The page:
Freelance writing income forecastingFor much of my freelance writing career I figured there was no way to forecast my income. Money was either coming in or it wasn’t; it either arrived or it didn’t. Truth be told, I felt pretty helpless about money for a long time.

Then I learned how to get some control without going crazy or learning esoteric economics. It started when I first learned to track every penny that goes in and out. (A program like FreshBooks or YNAB can really help.)

The next step was to develop a spending plan which I use to decide exactly how I was going to spend my money each month.

One day I realized I could also use my spending plan to also project my income month-to-month.

I was reminded of this I saw this in comments:

“Awesome, just signed up for early notice of your Freelance Writing Business Solutions Course! What really gets me is the accounting- I need to figure out a simple way to project cash flow and all that.”

The short answer is I add some projections to my spending and earning plan. But that doesn’t tell you much.

Okay, but what’s a spending plan?

A spending plan is just that – a plan of what you intend to spend before you actually spend it. Some people would call it a budget but I’ve never like that term. My spending plans also includes my income or earning plans.

I use an Excel spreadsheet for this. A Google docs spreadsheet would also work. At the beginning of every month I list all my planned expenses.

You know, the items I pay regularly like rent or mortgage, groceries, utilities, insurance – all that. I also have categories for things like Gifts, Veterinary, and Travel – all of which happen at irregular times. The truth is I bang and copy from one month to the next because how I spend is quite predictable.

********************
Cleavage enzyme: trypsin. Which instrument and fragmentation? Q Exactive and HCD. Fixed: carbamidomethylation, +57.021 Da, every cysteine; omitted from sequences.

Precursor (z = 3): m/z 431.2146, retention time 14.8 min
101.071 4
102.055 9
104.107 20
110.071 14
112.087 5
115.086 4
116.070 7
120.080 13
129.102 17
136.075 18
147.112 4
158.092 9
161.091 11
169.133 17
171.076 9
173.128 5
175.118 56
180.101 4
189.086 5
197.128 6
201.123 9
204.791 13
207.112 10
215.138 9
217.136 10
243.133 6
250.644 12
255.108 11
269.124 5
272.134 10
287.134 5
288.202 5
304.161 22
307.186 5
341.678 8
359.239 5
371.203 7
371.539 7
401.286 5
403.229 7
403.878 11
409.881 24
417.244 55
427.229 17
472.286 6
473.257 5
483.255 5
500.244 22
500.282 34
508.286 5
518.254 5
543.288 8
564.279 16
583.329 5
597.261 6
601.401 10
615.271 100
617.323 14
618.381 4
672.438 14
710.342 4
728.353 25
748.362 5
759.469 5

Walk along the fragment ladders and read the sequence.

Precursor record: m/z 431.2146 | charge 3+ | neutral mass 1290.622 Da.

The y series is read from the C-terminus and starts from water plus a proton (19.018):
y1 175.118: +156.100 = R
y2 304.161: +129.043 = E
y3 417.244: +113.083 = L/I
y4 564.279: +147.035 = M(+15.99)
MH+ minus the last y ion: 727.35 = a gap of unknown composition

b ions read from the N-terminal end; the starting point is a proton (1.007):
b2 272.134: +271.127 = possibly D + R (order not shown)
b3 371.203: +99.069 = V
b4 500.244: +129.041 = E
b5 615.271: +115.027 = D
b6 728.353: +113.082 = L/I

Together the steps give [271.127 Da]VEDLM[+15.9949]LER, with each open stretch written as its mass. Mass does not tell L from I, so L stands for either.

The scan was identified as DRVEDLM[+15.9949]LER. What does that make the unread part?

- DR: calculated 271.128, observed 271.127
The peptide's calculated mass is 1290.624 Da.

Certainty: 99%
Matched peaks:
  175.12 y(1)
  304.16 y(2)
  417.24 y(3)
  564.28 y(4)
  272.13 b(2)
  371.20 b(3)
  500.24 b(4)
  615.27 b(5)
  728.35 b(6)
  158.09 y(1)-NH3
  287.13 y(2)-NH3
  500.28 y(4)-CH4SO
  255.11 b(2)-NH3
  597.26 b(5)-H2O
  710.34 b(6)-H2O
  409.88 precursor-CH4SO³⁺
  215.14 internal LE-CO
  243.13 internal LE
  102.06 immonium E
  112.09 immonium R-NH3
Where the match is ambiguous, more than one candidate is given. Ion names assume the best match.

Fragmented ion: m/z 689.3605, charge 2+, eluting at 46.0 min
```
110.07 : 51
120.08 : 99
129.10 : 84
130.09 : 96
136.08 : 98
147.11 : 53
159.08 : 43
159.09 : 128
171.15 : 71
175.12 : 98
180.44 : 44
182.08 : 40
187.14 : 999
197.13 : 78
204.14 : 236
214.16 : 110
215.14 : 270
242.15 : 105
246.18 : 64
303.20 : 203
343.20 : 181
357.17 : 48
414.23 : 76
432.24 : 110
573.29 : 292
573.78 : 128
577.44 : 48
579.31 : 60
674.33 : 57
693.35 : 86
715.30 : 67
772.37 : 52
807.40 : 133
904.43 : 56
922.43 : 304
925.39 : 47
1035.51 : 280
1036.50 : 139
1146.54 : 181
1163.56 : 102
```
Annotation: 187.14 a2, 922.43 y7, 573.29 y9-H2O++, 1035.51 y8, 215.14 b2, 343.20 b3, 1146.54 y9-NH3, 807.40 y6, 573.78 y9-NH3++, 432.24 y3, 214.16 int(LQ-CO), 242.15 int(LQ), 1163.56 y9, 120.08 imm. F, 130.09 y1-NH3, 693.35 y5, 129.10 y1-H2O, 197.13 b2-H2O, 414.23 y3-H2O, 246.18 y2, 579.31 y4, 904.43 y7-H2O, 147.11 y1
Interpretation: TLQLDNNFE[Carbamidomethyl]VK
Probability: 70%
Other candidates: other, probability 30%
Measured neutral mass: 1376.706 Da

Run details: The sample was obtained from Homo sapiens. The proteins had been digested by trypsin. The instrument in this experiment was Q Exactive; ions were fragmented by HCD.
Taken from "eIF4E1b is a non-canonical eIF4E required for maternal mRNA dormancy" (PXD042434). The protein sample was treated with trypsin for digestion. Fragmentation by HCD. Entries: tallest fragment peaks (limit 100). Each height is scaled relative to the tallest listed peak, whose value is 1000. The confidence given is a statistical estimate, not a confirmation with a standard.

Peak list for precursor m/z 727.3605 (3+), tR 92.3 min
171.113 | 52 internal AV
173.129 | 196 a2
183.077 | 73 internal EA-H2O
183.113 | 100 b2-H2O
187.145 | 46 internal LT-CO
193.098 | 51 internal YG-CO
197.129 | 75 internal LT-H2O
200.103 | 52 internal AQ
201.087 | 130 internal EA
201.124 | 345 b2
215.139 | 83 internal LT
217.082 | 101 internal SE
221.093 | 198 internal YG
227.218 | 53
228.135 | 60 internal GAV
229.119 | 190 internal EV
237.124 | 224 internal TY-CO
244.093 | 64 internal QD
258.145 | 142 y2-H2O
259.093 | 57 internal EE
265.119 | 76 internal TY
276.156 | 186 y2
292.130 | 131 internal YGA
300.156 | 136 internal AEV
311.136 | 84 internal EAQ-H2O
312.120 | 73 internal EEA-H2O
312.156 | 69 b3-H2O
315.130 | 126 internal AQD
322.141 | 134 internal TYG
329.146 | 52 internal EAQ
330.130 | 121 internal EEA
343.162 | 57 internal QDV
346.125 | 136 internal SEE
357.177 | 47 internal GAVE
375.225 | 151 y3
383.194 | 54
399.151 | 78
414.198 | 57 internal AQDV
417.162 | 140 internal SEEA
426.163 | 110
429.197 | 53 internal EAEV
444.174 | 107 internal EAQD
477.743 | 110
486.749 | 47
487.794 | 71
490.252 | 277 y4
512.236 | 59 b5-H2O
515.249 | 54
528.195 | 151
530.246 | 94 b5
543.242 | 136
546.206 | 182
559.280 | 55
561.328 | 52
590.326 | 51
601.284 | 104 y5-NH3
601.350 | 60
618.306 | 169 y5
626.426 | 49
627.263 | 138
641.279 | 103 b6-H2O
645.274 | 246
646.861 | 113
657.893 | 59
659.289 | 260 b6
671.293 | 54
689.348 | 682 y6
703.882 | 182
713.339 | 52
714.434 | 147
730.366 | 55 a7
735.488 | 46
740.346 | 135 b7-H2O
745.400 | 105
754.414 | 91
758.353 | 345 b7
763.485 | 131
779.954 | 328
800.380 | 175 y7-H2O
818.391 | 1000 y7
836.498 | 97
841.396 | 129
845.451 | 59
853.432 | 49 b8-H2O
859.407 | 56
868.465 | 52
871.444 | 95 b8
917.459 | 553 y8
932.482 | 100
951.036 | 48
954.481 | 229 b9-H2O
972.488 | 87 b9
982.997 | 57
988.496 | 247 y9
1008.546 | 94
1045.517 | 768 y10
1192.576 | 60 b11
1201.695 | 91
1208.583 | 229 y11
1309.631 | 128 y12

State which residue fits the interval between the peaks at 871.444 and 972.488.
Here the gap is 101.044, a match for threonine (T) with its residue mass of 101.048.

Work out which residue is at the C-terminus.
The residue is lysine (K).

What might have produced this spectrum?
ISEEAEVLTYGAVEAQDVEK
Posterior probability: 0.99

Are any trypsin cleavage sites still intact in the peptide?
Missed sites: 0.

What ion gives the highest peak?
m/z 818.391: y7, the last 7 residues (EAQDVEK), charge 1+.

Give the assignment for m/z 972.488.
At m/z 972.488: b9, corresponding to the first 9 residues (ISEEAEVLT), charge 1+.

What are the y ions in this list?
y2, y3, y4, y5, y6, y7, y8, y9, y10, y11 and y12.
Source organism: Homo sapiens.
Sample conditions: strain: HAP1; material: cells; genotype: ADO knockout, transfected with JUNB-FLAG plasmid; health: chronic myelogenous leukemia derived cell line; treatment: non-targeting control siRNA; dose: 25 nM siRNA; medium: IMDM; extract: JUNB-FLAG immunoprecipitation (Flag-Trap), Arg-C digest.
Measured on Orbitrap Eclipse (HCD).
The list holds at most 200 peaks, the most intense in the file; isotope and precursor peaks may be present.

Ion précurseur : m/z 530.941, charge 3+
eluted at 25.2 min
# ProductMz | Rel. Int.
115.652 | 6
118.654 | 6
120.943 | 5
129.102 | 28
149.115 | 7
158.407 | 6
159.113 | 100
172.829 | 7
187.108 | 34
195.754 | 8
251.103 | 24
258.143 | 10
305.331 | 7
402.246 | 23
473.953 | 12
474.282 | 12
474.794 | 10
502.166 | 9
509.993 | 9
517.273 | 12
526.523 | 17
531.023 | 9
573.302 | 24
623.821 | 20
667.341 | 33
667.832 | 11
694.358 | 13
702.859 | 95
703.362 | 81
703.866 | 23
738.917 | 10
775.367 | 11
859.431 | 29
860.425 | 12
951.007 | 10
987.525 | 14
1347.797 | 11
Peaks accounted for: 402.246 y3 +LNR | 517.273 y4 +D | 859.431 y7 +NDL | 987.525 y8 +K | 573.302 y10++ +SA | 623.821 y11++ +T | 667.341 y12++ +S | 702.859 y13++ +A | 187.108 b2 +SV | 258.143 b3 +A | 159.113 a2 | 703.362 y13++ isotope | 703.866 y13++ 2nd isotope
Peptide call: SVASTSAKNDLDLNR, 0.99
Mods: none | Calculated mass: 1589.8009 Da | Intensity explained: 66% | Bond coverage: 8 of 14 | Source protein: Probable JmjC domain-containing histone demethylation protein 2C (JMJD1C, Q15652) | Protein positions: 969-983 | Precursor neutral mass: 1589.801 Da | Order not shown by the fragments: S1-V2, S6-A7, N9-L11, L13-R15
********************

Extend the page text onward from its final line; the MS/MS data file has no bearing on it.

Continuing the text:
At the top of the spreadsheet I have also a section called Projected Income. Here I enter the amounts I expect to earn that month and from whom. Sometimes I’m operating with a contract that pays me monthly for as long as a year or even more. Sometimes I know or am pretty certain an assignment will come in. Here’s a decent example of how a spending plan can go together.

For example, I do a blog posts a month for a company and they pay me X dollars per post – that’s predictable income. I do a monthly column for another at X dollars – more predictable income. I’ve also got several clients who are after call me at almost any time and want some writing done. I don’t plug those in in ’till they actually call – that’s unpredictable income. So are the new clients I develop – unpredictable until a contract is signed and the money starts rolling in.

Looking at the totals projected on the spending plan for my income at any given month gives me a sense of where I am moneywise. Since I have my projected expenses on the same sheet, it’s easy to see if I’m ahead or behind.

It’s dirt simple. I also discovered just looking at the list of clients who are paying me and how much they are paying me gives me a sense of how much time I have available for more work if any. It’s not a direct correlation, but it helps me visualize my work.

By the week day or month

The advantage of the system is it’s so simple I keep it up to date most of the time.

I use it – I can look quickly at the spreadsheet for the month and know where I am moneywise. I can also multiply by three months or six months or even a year if I wanted project further than just what’s happening now.

Not only does the spending plan spreadsheet help me track my money, and help me visually see how much work I can take on, it also lets me know how much more marketing or less marketing I need to do because I see how much, or how little, is coming in.

Come to think about it the simple tracking on a spreadsheet is pretty ingenious. It also creates records of past performance. I wish I could say I invented the system but the credit goes to others.

Do you make projections about your income? If so how do you do it? Share with us in comments.